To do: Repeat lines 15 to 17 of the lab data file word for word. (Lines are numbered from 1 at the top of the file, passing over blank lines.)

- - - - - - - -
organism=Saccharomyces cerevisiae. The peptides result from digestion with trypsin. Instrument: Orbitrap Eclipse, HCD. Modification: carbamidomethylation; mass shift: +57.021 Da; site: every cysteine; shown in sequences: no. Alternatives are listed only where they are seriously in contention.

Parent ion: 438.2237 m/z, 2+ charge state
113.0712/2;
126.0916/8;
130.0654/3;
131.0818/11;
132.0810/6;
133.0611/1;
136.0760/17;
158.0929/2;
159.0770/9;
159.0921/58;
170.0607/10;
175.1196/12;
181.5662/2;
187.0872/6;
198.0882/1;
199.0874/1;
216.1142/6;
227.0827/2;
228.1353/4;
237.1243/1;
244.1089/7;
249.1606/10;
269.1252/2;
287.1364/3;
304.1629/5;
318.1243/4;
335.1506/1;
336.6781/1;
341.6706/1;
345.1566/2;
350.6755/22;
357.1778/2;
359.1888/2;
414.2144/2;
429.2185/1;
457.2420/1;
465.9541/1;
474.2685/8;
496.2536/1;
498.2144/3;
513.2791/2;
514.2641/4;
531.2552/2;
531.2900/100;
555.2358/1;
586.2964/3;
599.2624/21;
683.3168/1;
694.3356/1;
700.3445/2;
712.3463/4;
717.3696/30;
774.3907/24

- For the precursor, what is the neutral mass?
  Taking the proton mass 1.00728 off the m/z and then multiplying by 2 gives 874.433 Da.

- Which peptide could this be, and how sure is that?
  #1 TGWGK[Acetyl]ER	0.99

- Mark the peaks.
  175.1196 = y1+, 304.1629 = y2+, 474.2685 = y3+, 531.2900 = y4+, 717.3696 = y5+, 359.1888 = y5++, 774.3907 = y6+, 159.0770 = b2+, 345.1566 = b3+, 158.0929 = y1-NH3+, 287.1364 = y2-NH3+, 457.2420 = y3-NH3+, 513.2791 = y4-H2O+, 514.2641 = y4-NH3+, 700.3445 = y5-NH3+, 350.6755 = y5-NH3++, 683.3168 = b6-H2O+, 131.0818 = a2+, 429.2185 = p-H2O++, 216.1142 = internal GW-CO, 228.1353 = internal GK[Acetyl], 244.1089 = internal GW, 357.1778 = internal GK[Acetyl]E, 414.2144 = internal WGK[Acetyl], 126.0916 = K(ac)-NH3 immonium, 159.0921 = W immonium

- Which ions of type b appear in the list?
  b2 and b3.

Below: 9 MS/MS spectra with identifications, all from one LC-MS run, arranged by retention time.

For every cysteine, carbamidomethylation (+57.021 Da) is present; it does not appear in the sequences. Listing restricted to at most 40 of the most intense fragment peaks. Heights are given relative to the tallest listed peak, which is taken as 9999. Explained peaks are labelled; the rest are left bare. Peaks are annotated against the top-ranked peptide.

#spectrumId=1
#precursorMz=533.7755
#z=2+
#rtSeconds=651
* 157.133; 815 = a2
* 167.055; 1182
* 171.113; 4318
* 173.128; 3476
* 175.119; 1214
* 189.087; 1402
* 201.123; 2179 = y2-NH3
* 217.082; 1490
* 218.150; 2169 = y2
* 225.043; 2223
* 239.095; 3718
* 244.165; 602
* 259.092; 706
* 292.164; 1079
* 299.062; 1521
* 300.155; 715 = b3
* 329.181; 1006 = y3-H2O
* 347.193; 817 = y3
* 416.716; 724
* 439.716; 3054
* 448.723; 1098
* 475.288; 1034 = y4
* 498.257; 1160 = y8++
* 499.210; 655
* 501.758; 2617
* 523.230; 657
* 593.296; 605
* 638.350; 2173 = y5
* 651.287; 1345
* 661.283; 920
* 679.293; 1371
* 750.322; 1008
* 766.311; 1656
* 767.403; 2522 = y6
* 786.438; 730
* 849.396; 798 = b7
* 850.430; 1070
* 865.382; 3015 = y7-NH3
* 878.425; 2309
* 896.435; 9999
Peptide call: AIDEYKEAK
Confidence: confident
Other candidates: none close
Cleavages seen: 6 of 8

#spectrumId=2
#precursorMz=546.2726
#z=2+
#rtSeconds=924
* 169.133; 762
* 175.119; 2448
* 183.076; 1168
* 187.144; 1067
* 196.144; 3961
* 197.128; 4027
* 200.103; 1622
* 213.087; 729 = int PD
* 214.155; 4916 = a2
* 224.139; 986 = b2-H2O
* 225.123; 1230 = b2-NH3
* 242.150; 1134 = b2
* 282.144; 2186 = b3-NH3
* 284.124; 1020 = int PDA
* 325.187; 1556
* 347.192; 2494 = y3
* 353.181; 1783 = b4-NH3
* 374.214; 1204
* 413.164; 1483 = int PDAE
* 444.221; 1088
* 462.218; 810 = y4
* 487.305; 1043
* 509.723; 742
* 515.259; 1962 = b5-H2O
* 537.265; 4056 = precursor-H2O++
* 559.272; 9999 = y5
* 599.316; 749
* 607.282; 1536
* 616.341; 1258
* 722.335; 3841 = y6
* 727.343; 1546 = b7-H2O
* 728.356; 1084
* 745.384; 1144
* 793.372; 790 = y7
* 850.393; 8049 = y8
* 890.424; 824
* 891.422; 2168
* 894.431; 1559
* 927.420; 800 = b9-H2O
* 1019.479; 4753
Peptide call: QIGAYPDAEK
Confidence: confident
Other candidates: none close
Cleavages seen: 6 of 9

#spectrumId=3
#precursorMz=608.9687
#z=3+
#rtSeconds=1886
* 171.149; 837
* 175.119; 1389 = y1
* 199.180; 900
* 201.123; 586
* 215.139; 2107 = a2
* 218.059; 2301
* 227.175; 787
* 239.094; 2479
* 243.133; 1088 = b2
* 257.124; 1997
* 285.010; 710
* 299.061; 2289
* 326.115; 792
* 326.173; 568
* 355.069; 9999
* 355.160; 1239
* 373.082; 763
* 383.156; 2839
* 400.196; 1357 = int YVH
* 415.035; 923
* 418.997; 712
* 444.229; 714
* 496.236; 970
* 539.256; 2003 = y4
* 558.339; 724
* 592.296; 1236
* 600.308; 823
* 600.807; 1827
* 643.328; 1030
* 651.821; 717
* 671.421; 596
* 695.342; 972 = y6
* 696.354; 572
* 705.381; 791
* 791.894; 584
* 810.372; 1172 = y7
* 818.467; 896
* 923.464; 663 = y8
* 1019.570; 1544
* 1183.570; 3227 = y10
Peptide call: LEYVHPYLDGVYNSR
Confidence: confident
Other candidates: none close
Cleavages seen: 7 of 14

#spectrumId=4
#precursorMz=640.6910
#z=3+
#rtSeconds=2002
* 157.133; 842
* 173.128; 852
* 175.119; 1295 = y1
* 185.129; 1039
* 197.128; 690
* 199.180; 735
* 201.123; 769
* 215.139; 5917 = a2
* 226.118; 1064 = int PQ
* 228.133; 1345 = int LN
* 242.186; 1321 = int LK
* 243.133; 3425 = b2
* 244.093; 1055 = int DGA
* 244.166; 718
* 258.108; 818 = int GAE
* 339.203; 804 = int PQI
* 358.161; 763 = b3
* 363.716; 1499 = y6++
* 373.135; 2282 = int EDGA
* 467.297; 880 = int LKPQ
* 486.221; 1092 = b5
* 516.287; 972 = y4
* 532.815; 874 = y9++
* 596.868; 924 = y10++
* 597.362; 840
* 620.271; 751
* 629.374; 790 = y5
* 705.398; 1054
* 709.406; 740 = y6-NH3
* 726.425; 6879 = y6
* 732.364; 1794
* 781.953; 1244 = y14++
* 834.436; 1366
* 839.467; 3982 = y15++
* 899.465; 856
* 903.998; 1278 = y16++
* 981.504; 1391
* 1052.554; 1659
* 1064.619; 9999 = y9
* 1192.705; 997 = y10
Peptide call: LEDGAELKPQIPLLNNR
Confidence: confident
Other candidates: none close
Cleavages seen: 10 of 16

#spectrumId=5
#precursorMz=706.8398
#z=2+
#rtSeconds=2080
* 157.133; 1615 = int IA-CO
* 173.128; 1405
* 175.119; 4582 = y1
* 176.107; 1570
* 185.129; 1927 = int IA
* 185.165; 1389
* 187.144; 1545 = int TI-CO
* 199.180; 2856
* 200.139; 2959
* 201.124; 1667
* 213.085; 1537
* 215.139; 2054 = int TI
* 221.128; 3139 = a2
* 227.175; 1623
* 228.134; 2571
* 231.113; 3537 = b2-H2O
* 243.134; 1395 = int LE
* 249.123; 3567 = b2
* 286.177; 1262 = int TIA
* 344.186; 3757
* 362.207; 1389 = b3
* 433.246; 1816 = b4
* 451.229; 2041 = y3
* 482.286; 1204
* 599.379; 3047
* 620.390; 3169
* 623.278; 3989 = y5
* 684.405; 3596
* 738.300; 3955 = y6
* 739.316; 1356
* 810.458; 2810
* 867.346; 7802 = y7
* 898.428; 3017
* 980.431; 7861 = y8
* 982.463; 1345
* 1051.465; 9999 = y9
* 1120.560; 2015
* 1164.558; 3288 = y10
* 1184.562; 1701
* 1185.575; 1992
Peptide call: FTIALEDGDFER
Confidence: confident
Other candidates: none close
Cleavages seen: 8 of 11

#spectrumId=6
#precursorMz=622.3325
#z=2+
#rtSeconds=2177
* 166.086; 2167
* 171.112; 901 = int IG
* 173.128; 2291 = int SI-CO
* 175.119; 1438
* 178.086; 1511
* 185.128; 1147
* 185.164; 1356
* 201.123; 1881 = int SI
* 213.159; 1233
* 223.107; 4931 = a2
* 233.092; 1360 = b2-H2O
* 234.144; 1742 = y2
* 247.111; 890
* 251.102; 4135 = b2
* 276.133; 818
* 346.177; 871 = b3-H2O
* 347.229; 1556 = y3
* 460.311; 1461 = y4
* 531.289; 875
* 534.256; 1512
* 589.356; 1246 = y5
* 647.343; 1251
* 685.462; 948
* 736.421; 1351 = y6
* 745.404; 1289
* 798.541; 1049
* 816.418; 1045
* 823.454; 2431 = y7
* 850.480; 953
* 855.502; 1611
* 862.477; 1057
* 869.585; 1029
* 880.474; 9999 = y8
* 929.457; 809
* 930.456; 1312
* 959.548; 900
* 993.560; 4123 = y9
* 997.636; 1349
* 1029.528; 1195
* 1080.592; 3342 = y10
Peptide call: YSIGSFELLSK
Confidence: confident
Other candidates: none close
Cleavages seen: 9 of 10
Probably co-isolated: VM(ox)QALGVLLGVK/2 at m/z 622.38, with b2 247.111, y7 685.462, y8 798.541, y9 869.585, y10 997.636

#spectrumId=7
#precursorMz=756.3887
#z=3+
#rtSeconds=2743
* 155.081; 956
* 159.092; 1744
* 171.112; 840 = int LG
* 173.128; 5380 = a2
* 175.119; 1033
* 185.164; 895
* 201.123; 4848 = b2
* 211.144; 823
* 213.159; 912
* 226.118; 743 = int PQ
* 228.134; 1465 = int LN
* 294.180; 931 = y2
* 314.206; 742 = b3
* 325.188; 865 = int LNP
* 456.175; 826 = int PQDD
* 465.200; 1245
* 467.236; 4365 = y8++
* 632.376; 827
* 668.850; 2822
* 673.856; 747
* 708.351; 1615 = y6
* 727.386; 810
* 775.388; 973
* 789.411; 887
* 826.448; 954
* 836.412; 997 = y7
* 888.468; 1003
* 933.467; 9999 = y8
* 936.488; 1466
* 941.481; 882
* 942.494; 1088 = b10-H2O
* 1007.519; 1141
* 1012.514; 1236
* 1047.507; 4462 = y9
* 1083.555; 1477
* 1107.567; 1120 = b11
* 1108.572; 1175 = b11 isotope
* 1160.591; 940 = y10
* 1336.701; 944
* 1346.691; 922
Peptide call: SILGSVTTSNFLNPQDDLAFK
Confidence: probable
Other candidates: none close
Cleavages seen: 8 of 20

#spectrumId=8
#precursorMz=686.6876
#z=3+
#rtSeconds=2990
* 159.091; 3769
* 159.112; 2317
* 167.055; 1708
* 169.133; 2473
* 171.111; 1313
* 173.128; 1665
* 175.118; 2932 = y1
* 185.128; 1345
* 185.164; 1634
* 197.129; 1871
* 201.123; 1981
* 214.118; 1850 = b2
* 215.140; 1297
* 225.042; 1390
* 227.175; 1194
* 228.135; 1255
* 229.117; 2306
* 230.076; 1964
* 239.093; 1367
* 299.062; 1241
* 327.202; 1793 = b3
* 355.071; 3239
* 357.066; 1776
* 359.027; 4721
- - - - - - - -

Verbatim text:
181.5662/2;
187.0872/6;
198.0882/1;